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I am trying to understand this graph:

enter image description here

Why does explained deviation lies below the regression line? What else can concluded based on this chart?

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  • $\begingroup$ Well, it's only below because the slope is positive and you're looking at $x>\bar{x}$. If you changed one or the other, it would be above (if you changed both it would again be below). $\endgroup$
    – Glen_b
    Apr 9, 2015 at 11:07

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If you look at the regression model:

$Y = c_1 + c_2 \cdot X$

This model predicts that your dependent variable $Y$ can be predicted from your independent variable $X$ with a least-squared straight line.

Anything that the straight line tells you is the deviation explained by the model. This is the area below the line in your chart. Similar, the area above the chart is the deviation that your model can't explain. The total deviation is the sum of those deviations.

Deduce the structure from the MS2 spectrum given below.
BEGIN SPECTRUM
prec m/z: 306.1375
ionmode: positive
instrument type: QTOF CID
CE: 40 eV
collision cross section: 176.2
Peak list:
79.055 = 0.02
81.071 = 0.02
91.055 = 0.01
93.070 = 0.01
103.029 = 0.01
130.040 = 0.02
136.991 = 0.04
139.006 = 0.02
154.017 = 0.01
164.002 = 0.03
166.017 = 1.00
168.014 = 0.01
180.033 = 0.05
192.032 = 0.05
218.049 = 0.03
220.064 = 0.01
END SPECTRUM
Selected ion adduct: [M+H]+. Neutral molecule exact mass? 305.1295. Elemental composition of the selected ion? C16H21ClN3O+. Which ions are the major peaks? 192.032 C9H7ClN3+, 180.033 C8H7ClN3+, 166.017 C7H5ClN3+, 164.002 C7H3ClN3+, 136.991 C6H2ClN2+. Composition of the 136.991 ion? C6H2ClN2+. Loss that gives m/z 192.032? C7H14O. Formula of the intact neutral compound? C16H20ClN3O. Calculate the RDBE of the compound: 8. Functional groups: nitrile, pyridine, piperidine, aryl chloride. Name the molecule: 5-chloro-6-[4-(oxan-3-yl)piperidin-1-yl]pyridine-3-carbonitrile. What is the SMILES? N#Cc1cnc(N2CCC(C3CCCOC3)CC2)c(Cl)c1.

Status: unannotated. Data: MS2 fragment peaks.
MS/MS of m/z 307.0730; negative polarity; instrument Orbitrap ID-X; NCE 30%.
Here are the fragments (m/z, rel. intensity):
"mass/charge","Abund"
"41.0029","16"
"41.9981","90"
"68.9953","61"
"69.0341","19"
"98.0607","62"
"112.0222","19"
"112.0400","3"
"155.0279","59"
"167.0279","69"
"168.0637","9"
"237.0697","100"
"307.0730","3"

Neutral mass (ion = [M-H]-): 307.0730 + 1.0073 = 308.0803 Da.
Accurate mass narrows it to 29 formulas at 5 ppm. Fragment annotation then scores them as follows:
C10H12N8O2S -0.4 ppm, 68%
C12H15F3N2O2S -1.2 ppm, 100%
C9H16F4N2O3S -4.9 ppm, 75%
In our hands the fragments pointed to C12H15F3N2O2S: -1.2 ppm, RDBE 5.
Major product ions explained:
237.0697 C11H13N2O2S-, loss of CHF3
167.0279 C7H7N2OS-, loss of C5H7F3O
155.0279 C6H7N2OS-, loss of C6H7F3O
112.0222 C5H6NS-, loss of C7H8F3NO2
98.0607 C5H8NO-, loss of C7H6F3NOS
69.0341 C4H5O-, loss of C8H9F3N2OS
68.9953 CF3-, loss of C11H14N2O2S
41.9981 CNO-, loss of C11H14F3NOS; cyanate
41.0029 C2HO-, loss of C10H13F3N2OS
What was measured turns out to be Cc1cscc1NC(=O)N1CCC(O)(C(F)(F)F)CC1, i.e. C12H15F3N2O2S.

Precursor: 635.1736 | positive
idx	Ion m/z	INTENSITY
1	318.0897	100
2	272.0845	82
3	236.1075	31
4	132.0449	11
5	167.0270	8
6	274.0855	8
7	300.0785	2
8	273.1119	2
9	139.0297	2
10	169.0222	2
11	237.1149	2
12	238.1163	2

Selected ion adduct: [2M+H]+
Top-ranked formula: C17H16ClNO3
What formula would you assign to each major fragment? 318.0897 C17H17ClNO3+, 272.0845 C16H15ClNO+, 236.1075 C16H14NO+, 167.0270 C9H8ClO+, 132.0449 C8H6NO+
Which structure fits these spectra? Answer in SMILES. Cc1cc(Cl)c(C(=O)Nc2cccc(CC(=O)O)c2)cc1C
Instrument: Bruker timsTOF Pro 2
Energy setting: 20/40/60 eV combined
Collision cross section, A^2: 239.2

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The present graph seems to be about modeling of a random variable $Y$. Two models are present here: $$Y=\bar{Y}+\epsilon$$ where $\bar{Y}$ is a reference and $\epsilon$ is a noise. The second model is $$Y=c_1 + c_2 X + \xi$$ where $c_1$ and $c_2$ are parameters, $X$ is an explanatory variable and $\xi$ is a noise.

The chart illustrates the comparison of both models: how much is better the regression (model 2) than simple mean (model 1). Observing a realization of $y$ and corresponding $x$, we can calculate the residual from the models - first model $$y-\bar{Y}$$ and second model $$y-(c_1 + c_2 x)$$ These residuals for all available realizations can be aggregated in the form of standard deviation. Numerically, this comparison between the first and second model correspond to the coefficient of determination. See the link to see a very similar picture to yours.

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